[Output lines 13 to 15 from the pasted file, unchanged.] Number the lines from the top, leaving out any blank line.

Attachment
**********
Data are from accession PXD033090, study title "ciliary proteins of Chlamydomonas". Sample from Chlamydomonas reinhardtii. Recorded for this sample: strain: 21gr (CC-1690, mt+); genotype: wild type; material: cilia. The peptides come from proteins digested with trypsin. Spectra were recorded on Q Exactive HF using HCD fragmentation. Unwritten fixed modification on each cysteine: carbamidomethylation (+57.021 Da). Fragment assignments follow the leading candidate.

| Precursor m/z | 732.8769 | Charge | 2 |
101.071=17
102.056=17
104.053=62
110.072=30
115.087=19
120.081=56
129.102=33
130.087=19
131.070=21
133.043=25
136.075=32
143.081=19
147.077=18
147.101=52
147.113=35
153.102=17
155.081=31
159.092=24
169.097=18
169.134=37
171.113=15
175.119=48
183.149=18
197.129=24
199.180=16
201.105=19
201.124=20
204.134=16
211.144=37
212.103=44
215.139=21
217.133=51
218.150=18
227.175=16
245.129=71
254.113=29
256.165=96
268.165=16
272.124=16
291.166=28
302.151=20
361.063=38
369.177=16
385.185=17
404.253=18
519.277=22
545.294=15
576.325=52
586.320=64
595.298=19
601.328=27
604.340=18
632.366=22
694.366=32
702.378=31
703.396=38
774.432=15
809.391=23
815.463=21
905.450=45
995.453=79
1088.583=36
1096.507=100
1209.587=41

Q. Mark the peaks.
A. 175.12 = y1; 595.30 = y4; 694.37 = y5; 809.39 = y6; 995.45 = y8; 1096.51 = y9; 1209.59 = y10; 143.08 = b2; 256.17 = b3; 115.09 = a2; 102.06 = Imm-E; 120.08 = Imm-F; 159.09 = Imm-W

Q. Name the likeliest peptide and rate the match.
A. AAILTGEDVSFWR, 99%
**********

136.075=32
143.081=19
147.077=18